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Topic: Commodities
Publication Type: Investment Cases


When most people think about “platinum”, it’s as a byword for exclusivity, style, and luxury.

Often, the rare precious metal that is the basis for the term is much less considered and not well understood.

So, what is platinum?
Platinum is one of the rarest metals found on our planet. It’s a hard, silvery metal discovered in 1735, thousands of years after gold due to its high melting point it is rarely found in its pure form.

Formed millions of years ago, platinum occurs at very low concentrations deep in the Earth’s crust and is about 30 times rarer than gold. It is interesting to note that all of the platinum ever mined would only come up to your ankles in an Olympic swimming pool, whereas all the gold produced would fill more than three.

Platinum is a unique metal with potentially attractive supply and demand fundamentals and has exposure to both industrial and precious metal dynamics.

Platinum is special because of its physical properties, being ductile (easily drawn into wires), malleable (useful in jewelery making), rigid, dense, and very unreactive. Platinum is also prized for its catalytic properties; its ability to speed up a chemical reaction without itself being changed in the process.

Additionally, from an investment perspective, platinum has proven itself as a worthy diversifier in portfolios; increasing Sharpe ratios of a 60/40 equity/debt portfolio,including when gold is already present.

Its range of uses and applications are varied and extensive, yet unlike some other well- known metals like gold and silver, the investment case for platinum has not been aggressively made. The current price for platinum suggests that the metal’s attractive fundamentals may present a unique investment opportunity.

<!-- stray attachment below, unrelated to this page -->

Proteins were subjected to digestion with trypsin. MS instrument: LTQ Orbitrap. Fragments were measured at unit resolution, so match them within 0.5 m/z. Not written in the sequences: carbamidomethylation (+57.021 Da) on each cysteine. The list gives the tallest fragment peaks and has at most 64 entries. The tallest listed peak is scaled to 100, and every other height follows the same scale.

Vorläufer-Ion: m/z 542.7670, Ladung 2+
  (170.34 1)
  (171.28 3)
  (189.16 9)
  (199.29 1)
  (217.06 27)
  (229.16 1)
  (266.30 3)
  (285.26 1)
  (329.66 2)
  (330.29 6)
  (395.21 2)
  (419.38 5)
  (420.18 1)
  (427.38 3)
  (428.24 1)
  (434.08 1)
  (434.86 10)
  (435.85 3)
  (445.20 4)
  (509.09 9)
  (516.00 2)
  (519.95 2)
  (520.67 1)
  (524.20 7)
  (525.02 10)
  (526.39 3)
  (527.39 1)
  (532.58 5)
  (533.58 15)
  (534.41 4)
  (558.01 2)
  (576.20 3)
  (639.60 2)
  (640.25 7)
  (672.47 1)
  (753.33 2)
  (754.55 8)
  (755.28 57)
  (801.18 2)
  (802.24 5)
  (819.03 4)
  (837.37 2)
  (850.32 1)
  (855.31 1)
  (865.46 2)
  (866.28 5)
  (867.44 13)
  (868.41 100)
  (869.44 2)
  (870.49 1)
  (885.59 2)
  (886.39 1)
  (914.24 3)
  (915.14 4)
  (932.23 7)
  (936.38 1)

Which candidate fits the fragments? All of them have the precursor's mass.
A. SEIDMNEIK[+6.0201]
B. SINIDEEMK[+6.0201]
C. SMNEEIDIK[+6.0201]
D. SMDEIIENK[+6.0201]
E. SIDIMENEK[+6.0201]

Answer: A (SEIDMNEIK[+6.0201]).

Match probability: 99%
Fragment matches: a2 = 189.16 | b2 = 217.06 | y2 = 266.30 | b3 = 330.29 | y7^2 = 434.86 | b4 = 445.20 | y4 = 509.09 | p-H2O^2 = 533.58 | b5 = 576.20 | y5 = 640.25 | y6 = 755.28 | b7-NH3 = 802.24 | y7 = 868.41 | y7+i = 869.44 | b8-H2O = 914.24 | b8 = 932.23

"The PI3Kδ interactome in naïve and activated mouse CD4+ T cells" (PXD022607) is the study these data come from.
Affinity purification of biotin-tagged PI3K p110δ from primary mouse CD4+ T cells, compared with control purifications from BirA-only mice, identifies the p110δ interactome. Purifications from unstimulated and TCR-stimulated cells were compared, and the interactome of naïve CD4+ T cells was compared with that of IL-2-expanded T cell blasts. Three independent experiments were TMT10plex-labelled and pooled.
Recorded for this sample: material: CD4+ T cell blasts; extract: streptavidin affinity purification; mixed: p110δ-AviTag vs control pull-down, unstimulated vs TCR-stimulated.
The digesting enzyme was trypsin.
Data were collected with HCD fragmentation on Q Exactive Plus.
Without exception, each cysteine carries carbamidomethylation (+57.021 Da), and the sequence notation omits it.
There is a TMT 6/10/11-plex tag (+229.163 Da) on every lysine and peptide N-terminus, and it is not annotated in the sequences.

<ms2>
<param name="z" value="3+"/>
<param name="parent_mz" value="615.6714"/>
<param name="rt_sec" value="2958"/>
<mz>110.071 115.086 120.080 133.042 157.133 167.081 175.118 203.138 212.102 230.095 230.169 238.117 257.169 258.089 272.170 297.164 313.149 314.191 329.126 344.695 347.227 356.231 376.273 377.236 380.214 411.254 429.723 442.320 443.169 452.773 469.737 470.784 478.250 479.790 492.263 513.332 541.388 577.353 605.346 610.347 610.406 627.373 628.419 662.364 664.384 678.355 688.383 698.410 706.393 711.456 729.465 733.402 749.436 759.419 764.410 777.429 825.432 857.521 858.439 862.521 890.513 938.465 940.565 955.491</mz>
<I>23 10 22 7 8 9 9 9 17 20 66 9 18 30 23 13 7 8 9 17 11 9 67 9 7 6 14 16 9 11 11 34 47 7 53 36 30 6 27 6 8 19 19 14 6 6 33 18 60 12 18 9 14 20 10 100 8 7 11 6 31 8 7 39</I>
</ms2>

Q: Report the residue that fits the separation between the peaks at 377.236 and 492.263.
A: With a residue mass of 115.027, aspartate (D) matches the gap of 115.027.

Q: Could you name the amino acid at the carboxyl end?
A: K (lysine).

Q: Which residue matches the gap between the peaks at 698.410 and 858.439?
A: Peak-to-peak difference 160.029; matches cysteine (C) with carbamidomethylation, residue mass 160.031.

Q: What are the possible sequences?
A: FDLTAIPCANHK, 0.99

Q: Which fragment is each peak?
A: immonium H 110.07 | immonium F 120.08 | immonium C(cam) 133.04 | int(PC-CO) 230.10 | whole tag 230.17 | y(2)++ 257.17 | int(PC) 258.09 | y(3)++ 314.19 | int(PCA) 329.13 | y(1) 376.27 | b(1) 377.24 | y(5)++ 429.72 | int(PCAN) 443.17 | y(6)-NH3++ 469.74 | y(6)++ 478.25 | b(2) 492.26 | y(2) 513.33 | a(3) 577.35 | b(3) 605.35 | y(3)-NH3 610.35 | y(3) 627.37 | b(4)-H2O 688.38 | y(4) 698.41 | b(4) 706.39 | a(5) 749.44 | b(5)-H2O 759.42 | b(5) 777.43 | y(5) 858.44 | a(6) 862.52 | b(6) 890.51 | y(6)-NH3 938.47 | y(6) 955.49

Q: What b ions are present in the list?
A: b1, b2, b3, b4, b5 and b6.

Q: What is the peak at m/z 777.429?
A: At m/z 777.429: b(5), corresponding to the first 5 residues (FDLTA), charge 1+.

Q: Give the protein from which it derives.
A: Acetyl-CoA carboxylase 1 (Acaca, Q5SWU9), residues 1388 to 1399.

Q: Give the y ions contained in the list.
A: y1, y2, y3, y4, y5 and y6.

Additionally, we believe the risks of supply declines are underestimated and the downside risks to platinum demand are overestimated and therefore, we view platinum is undervalued against its past, its production cost, against gold and against palladium (a similar, but less effective metal).

Supply demand fundamentals are important

Conventional wisdom suggests the price of a commodity should reflect its supply demand fundamentals.

Platinum’s fundamentals are attractive, but as mentioned above, this does not seem to be reflected in the current price, presenting a unique opportunity. In 2018; supply is expected to decline, given the closure of some smaller South African platinum mines and jewelery recycling declining to a more ‘normal’ level. Automotive demand for platinum is expected to fall marginally, but 2018 is predicted to see the first increase in global jewelery demand for four years as demand from China stabilizes and India and China grow. Meanwhile, industrial demand is expected to grow strongly, after an unusually weak 2017.


Where does platinum come from?

Platinum comes from two main sources; primary supply from mines and secondary supply from recycled products that contained platinum. The drivers of these two supply sources are quite different, and examined separately below.

Primary platinum supply – concentrated and challenged

Platinum mining isn’t simple as it is very rarely found in isolation. Instead it’s found alongside other metals, primarily palladium and rhodium (collectively referred to as Platinum Group Metals or PGMs), gold and base metals.

80% of the world’s economically viable platinum-bearing deposits are in South Africa.2 Platinum is extracted and purified through a complex series of physical and chemical processes. Mining is the most challenging and costly stage, as the mines are deep and the process is labor intensive with a high fixed cost base.

Platinum mine supply is affected by:

Mine economics – the profitability of a platinum mine is driven by its production, commodity prices of the metals, the South African Rand (ZAR), and costs. In South African mining, unit costs have historically increased by at least 8-10% per year which means revenues need to increase similarly to maintain margins.3 Mine revenues have lagged in the past decade, leading miners to suffer a margin squeeze and cut capex significantly.
Labor – South Africa’s mining labour force is highly unionized. Unions handle wage negotiations and protected strikes have become normal over the past 20 years during these processes. During a strike, mine production is stopped or reduced significantly. 2014 saw a protected strike which lasted an unprecedented five months, and significant production losses and led to financial stress for platinum miners. Safety is a key concern, and the government has authority to stop production at a mine they believe is unsafe.